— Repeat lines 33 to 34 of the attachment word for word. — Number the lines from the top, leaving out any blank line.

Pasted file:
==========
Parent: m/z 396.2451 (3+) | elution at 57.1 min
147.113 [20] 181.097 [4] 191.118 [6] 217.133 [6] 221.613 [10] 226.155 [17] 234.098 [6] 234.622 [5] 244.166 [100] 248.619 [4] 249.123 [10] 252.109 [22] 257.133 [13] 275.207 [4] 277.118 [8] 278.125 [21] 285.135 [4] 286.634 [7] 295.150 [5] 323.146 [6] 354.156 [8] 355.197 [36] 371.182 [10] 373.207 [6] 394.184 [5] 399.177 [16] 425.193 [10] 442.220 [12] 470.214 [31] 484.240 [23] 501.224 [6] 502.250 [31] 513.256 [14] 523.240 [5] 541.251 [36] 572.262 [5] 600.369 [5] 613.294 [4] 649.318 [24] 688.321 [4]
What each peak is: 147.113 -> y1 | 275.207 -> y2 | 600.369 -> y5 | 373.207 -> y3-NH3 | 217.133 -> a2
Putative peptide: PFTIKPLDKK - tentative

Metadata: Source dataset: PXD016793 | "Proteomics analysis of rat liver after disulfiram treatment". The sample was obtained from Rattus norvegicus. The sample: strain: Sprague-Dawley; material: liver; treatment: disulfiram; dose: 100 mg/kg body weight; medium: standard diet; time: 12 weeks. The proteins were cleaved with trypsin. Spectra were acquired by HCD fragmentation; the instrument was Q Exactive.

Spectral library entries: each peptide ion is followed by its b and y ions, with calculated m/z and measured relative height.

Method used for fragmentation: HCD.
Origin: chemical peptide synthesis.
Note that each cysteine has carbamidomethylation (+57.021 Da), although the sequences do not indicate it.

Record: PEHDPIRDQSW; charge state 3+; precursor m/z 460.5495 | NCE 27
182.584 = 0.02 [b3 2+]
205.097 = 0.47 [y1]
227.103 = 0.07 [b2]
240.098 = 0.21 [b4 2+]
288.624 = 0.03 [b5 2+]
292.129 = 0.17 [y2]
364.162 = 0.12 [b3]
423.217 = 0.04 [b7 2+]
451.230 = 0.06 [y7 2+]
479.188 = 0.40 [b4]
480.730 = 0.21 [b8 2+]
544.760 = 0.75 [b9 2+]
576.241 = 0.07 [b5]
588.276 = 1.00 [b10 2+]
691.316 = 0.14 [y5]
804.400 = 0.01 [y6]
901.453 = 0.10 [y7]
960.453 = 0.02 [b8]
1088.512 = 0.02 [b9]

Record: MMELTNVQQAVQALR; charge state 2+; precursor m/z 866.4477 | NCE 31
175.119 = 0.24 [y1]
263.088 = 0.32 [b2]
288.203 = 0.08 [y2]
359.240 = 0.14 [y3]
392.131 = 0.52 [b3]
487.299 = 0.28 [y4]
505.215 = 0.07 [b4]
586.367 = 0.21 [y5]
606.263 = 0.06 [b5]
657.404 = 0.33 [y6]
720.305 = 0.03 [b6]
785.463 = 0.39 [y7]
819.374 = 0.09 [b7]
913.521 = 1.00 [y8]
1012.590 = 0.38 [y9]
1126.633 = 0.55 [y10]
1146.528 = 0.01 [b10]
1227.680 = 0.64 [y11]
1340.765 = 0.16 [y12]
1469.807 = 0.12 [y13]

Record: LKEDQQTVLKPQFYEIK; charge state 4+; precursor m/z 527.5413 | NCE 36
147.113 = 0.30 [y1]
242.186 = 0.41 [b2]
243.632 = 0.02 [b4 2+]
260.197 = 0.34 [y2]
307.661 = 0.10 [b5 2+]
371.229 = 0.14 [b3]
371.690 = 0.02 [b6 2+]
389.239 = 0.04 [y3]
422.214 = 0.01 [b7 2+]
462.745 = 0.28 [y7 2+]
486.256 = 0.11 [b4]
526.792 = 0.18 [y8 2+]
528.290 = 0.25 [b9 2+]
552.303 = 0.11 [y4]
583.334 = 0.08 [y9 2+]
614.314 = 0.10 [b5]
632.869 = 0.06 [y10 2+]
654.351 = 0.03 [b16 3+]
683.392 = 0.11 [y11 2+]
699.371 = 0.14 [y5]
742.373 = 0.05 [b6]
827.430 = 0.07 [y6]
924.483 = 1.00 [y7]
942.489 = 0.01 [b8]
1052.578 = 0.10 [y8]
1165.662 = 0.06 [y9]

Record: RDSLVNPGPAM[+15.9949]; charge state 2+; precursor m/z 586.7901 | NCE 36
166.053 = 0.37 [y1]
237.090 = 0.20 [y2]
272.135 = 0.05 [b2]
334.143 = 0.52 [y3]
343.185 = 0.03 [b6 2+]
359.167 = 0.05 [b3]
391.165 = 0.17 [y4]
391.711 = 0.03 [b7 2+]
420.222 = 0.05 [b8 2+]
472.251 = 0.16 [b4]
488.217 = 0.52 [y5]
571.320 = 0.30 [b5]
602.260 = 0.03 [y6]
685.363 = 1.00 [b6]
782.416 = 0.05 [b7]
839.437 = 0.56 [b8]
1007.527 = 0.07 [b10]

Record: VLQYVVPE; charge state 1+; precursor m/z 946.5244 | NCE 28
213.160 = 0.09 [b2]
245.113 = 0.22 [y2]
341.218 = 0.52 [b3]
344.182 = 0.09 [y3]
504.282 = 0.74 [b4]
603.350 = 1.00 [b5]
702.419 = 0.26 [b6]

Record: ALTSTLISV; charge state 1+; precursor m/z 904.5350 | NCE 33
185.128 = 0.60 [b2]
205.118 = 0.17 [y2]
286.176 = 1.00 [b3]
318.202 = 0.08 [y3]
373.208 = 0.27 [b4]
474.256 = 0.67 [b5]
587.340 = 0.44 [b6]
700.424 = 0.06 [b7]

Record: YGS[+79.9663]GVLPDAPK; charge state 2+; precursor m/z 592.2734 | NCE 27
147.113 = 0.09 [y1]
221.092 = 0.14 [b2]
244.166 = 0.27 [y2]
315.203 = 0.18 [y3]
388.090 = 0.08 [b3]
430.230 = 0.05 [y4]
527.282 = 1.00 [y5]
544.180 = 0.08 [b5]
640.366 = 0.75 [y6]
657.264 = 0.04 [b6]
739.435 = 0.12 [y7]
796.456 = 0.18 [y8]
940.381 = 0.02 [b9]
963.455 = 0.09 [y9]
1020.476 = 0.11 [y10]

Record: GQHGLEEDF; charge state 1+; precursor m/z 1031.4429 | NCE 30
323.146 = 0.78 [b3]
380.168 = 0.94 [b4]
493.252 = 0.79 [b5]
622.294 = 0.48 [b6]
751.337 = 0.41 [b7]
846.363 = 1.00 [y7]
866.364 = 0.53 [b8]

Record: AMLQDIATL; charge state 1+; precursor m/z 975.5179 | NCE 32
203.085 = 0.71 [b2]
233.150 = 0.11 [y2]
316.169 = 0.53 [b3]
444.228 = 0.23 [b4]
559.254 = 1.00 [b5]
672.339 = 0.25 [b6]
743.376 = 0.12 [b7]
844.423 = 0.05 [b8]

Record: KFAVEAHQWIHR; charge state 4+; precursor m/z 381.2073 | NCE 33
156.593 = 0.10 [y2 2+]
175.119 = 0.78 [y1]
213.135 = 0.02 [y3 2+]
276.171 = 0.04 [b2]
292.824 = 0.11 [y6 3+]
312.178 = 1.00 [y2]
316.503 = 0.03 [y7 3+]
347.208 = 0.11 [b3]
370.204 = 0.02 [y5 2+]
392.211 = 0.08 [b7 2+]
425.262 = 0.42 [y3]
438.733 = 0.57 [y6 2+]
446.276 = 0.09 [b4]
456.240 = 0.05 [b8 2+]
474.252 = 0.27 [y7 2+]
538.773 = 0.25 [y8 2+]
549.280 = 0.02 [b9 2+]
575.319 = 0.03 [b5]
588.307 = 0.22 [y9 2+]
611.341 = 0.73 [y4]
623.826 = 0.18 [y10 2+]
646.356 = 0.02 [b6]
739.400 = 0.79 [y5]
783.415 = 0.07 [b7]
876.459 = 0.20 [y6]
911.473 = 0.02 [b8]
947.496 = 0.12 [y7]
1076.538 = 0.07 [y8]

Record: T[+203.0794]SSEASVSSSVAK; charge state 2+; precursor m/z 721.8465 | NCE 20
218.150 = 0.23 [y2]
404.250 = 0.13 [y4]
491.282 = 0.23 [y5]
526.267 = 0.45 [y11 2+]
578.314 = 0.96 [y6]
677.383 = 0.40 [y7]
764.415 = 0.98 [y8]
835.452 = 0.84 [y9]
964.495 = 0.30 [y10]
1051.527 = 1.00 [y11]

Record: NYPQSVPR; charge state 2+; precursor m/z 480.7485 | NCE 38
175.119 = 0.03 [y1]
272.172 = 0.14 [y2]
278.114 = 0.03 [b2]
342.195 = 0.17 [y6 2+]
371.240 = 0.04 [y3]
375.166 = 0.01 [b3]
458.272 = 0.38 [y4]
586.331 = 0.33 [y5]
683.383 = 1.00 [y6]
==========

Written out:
288.203 = 0.08 [y2]
359.240 = 0.14 [y3]